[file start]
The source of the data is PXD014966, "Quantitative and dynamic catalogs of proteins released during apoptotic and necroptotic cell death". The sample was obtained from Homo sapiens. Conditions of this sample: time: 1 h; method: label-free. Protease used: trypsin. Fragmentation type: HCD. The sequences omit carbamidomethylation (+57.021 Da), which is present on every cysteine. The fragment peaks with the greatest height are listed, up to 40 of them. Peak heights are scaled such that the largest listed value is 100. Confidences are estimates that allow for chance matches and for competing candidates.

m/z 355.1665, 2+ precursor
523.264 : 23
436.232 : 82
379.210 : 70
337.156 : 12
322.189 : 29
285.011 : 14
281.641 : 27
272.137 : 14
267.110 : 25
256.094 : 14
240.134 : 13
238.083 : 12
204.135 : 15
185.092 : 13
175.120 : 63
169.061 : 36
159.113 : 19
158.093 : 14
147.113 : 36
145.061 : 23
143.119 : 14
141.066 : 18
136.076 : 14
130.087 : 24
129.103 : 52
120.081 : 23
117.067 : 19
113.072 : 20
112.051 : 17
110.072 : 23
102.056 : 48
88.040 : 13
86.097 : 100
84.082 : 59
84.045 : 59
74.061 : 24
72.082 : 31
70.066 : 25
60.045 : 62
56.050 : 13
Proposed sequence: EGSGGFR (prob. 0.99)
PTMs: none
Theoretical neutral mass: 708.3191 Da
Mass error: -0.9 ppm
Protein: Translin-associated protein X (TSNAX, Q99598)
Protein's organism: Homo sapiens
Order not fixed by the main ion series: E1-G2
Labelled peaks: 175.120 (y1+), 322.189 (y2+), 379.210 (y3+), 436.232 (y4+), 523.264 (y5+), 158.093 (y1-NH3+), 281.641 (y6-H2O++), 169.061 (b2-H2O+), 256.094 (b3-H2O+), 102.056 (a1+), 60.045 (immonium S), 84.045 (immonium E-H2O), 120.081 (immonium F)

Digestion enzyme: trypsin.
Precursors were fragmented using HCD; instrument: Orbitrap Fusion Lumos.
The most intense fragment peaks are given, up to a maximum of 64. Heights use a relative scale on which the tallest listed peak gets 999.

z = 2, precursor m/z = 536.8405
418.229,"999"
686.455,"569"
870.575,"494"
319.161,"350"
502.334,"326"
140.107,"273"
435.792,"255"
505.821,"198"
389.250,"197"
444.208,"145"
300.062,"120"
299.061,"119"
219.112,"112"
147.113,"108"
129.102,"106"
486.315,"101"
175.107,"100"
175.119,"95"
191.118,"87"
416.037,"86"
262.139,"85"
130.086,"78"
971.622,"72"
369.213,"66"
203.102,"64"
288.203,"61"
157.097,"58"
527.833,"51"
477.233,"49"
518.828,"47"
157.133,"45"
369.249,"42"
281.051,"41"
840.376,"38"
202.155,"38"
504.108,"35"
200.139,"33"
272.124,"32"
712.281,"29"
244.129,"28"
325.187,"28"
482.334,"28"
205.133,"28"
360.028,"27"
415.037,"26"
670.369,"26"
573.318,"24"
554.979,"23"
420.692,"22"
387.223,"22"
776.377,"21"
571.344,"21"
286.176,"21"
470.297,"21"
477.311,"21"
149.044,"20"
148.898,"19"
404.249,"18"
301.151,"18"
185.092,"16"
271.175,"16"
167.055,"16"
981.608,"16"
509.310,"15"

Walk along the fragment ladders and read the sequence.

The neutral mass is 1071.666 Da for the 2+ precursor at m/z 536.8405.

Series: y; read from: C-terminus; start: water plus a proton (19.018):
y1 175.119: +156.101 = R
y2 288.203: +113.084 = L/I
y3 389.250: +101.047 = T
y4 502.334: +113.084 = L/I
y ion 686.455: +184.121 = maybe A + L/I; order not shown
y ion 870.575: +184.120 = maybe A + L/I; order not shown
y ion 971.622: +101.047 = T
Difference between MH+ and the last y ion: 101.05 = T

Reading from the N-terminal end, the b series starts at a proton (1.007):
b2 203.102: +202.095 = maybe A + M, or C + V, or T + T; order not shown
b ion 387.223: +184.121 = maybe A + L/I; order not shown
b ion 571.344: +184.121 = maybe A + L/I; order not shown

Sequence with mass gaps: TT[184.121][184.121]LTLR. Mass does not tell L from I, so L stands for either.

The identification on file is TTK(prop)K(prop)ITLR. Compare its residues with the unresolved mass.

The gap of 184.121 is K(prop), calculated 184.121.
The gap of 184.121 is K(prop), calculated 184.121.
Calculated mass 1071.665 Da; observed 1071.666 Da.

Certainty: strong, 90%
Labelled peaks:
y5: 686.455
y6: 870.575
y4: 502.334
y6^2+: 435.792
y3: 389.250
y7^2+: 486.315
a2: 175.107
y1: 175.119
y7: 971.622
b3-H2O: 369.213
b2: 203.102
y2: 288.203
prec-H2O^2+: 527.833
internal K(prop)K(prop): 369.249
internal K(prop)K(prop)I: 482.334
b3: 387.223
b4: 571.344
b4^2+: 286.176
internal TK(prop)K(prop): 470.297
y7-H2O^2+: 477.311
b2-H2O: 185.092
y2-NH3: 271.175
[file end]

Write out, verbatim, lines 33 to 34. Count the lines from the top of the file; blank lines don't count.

102.056 : 48
88.040 : 13